The German bombing raids which began in 1915 with Zeppelins and continued in 1916 and 1917 with the use of aircraft forced Lloyd George, the Prime Minister, to take urgent action. He appointed General John Smuts to review the air situation. Smuts’ report recommended that the Royal Flying Corps and the Royal Naval Air Service be amalgamated. On 1 April 1918 the amalgamation took place and the Royal Air Force was formed.
A month before in March 1918 three Royal Flying Corps squadrons arrived at the partially built aerodrome at Tangmere to work-up prior to leaving for France. On 1 April these squadrons became part of the newly formed RAF. Following the departure of the three RAF squadrons in July 1918, one to France and the other two to be disbanded the aerodrome prepared itself for the arrival of new aviators of the Air Service of the American Expeditionary Force who were ‘over here’ to learn to fly the Handley Page O/400 bomber. The American ‘Training Depot’ was opened on 1 August and training began but was not completed before the Armistice in November 1918.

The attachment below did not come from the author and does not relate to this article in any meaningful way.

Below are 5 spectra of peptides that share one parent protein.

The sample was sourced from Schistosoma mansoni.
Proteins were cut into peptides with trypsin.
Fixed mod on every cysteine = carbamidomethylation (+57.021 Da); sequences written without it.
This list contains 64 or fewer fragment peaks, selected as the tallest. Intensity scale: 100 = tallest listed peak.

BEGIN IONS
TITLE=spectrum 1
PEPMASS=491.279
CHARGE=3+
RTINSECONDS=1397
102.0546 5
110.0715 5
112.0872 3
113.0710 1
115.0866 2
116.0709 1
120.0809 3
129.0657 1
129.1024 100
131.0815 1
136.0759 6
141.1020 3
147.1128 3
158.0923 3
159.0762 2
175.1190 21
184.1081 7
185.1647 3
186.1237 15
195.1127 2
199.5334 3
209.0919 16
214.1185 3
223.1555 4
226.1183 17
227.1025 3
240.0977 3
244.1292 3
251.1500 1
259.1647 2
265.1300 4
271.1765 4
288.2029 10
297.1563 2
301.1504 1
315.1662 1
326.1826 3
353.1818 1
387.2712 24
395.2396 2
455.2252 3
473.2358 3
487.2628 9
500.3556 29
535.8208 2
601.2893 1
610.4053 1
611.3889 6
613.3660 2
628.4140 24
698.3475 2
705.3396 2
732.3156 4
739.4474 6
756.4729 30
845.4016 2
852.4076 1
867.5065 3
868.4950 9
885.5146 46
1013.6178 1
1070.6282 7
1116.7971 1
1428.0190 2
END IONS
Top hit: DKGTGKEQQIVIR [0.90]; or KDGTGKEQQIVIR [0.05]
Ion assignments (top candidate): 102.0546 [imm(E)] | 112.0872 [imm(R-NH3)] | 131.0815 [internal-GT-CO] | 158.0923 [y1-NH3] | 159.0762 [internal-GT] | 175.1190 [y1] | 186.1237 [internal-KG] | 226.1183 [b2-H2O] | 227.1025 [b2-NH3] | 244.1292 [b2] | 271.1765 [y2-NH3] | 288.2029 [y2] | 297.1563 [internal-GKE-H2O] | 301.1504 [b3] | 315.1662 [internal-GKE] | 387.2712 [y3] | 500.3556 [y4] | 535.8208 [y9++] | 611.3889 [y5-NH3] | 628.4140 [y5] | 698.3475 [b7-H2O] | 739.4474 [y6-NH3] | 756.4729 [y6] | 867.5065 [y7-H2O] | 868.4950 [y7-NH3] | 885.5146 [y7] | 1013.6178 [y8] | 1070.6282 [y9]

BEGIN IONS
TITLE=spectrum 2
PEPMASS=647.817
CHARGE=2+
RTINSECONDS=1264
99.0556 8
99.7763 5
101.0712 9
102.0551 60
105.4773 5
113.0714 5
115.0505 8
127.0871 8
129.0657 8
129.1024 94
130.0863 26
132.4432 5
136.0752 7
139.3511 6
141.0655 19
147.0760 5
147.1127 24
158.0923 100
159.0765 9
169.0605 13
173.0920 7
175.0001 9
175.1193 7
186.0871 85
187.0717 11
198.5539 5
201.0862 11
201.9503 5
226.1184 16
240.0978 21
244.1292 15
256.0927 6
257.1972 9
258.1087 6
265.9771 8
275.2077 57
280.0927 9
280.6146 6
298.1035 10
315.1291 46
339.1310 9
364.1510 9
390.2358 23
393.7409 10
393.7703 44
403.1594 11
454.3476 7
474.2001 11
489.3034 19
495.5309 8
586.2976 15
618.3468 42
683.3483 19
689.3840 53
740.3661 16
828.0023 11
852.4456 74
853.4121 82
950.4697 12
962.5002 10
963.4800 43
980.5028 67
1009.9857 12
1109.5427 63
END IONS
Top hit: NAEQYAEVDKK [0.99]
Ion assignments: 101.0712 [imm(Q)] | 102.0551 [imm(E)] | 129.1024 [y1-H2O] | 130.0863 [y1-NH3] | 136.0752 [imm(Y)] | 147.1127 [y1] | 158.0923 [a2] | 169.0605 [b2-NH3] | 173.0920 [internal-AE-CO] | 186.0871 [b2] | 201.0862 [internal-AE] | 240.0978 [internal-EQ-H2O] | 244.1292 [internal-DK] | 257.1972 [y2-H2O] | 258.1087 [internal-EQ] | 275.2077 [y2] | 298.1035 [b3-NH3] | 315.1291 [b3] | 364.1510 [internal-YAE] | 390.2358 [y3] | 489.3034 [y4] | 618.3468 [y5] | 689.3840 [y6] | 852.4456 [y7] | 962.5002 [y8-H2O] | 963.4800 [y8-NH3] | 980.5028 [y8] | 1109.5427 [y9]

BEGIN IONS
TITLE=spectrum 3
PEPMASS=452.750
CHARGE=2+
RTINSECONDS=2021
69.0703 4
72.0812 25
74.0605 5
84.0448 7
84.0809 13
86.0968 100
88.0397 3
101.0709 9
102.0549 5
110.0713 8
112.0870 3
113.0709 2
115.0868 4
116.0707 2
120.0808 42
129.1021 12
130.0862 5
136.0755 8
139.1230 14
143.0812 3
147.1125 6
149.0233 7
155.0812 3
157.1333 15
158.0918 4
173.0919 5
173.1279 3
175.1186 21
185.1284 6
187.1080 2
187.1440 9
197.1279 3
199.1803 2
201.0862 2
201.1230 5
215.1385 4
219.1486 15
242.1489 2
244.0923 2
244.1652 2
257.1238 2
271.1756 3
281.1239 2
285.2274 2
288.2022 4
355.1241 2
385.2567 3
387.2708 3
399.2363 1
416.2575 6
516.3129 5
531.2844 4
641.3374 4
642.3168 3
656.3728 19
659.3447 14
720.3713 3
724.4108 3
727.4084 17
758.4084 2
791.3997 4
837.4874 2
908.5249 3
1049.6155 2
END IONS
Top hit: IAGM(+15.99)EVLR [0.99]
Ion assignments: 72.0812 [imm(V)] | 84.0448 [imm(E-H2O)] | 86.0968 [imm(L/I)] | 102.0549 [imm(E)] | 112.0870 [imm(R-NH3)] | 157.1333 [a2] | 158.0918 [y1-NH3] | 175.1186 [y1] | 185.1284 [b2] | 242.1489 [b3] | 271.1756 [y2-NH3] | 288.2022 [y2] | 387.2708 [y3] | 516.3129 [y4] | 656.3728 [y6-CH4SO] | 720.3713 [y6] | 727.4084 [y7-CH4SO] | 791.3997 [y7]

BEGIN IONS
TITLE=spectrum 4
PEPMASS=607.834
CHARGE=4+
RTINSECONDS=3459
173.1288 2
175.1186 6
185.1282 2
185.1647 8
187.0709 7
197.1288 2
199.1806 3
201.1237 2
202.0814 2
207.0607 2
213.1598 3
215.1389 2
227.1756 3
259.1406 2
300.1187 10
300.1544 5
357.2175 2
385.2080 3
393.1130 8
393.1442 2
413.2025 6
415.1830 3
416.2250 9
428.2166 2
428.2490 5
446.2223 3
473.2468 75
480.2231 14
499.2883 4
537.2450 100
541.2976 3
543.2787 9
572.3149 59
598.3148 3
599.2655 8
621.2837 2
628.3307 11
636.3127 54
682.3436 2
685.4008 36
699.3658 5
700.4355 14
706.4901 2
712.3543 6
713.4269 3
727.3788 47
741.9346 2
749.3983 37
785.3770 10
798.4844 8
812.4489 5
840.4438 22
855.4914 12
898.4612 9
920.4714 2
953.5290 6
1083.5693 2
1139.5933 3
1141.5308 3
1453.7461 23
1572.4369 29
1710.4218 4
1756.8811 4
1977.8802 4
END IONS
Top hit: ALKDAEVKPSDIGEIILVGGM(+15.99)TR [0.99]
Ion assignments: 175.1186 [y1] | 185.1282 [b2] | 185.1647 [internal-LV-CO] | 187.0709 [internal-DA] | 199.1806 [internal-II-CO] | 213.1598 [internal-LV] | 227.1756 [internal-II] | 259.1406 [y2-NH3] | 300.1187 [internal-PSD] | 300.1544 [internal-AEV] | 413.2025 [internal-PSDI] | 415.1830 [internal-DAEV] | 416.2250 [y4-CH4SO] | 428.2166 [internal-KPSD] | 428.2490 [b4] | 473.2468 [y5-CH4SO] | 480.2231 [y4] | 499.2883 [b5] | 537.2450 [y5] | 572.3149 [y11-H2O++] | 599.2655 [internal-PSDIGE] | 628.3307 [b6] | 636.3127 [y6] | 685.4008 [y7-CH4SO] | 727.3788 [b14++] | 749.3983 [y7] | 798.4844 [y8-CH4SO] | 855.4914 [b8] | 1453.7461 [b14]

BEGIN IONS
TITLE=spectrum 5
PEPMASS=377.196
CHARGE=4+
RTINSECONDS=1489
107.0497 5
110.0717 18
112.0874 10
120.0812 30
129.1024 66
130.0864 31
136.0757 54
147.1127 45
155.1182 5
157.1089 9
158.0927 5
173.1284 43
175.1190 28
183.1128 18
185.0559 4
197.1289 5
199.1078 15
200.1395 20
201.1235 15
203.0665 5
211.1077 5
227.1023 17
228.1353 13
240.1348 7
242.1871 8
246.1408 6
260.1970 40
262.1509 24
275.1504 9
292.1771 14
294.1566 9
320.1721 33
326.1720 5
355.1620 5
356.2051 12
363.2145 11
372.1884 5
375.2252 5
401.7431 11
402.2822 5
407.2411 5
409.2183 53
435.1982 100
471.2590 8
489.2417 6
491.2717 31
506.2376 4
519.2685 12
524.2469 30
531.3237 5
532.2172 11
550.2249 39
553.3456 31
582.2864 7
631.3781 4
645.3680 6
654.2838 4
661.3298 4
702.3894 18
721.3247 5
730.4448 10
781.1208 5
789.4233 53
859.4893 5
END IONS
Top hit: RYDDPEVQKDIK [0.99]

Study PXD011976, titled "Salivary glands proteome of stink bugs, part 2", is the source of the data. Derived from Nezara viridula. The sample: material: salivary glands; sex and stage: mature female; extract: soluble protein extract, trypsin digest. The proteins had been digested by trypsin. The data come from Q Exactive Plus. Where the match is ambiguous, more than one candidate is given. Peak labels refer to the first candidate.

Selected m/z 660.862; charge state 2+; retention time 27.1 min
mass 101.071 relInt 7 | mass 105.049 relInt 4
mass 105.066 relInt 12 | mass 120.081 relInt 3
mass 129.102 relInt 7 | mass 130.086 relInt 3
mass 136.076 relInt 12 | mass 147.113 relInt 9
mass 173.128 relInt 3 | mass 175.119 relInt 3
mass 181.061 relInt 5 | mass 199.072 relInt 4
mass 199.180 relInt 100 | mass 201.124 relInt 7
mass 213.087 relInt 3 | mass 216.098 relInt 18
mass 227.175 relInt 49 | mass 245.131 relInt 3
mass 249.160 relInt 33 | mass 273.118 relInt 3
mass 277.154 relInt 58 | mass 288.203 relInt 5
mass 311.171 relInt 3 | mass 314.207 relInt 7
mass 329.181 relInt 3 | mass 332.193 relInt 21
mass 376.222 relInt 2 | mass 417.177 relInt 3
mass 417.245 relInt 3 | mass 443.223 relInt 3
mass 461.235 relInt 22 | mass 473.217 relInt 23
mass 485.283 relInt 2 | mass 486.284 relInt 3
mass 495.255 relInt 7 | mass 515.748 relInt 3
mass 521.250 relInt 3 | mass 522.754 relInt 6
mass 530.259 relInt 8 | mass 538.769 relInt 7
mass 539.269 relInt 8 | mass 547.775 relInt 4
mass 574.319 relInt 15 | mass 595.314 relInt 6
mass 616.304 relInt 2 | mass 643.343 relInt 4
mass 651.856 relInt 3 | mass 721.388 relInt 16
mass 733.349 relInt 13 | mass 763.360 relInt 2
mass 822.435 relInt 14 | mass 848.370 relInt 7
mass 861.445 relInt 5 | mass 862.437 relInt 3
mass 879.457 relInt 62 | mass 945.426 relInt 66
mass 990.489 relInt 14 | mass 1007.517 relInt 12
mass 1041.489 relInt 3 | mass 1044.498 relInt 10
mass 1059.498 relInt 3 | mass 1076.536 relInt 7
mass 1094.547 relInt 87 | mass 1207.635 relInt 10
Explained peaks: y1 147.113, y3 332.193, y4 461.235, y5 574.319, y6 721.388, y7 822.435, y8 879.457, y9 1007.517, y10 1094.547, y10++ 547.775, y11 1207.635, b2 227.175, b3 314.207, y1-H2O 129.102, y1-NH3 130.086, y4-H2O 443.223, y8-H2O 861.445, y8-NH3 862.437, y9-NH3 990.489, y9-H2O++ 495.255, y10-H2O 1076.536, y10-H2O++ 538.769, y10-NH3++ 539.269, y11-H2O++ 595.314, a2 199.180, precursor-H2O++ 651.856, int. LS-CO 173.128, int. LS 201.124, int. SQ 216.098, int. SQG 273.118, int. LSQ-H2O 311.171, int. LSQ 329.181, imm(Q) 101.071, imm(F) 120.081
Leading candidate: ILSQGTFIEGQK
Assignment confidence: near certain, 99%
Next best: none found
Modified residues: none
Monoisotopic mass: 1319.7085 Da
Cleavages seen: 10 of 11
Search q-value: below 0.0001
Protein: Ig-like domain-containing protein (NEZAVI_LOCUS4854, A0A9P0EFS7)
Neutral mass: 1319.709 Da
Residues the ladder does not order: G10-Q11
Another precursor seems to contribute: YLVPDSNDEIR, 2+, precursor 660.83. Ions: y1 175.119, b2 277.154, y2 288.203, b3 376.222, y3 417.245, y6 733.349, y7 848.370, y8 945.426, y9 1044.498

This temporary exhibition to be held at the Museum between 30 March and 15 April covers the formation of the RAF 100 years ago, why this famous aerodrome was built at Tangmere and its early years of operation.
Entry to the exhibition is included in the normal Museum entry fees.